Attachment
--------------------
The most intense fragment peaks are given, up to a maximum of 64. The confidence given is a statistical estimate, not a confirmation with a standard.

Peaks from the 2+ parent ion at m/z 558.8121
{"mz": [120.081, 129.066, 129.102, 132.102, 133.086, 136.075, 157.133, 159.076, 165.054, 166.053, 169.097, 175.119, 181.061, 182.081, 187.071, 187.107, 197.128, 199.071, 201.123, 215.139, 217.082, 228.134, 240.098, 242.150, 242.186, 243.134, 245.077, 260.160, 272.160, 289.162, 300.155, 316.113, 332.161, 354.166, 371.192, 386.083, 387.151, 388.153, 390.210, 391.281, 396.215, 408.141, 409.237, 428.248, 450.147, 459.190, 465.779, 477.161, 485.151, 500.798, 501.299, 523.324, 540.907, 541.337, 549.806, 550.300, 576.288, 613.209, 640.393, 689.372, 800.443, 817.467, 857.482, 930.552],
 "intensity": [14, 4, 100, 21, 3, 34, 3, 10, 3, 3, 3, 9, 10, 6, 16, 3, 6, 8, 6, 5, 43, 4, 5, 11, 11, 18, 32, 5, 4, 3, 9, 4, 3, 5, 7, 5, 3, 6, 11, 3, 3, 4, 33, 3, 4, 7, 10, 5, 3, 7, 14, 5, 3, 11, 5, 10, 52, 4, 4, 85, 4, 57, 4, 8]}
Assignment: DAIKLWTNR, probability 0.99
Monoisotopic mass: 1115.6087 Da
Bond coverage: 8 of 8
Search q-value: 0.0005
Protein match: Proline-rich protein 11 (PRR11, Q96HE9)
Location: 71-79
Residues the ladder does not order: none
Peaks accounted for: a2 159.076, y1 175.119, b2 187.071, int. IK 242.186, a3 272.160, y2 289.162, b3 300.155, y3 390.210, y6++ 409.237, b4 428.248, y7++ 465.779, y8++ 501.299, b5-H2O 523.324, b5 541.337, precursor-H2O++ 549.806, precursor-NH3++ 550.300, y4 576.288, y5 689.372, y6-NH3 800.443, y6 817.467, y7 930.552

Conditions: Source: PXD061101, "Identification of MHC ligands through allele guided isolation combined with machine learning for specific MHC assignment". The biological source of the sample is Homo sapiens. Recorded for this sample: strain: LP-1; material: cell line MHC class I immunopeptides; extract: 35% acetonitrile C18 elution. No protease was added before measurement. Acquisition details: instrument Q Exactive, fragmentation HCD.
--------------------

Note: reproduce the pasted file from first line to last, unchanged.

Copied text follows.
The most intense fragment peaks are given, up to a maximum of 64. The confidence given is a statistical estimate, not a confirmation with a standard.

Peaks from the 2+ parent ion at m/z 558.8121
{"mz": [120.081, 129.066, 129.102, 132.102, 133.086, 136.075, 157.133, 159.076, 165.054, 166.053, 169.097, 175.119, 181.061, 182.081, 187.071, 187.107, 197.128, 199.071, 201.123, 215.139, 217.082, 228.134, 240.098, 242.150, 242.186, 243.134, 245.077, 260.160, 272.160, 289.162, 300.155, 316.113, 332.161, 354.166, 371.192, 386.083, 387.151, 388.153, 390.210, 391.281, 396.215, 408.141, 409.237, 428.248, 450.147, 459.190, 465.779, 477.161, 485.151, 500.798, 501.299, 523.324, 540.907, 541.337, 549.806, 550.300, 576.288, 613.209, 640.393, 689.372, 800.443, 817.467, 857.482, 930.552],
 "intensity": [14, 4, 100, 21, 3, 34, 3, 10, 3, 3, 3, 9, 10, 6, 16, 3, 6, 8, 6, 5, 43, 4, 5, 11, 11, 18, 32, 5, 4, 3, 9, 4, 3, 5, 7, 5, 3, 6, 11, 3, 3, 4, 33, 3, 4, 7, 10, 5, 3, 7, 14, 5, 3, 11, 5, 10, 52, 4, 4, 85, 4, 57, 4, 8]}
Assignment: DAIKLWTNR, probability 0.99
Monoisotopic mass: 1115.6087 Da
Bond coverage: 8 of 8
Search q-value: 0.0005
Protein match: Proline-rich protein 11 (PRR11, Q96HE9)
Location: 71-79
Residues the ladder does not order: none
Peaks accounted for: a2 159.076, y1 175.119, b2 187.071, int. IK 242.186, a3 272.160, y2 289.162, b3 300.155, y3 390.210, y6++ 409.237, b4 428.248, y7++ 465.779, y8++ 501.299, b5-H2O 523.324, b5 541.337, precursor-H2O++ 549.806, precursor-NH3++ 550.300, y4 576.288, y5 689.372, y6-NH3 800.443, y6 817.467, y7 930.552

Conditions: Source: PXD061101, "Identification of MHC ligands through allele guided isolation combined with machine learning for specific MHC assignment". The biological source of the sample is Homo sapiens. Recorded for this sample: strain: LP-1; material: cell line MHC class I immunopeptides; extract: 35% acetonitrile C18 elution. No protease was added before measurement. Acquisition details: instrument Q Exactive, fragmentation HCD.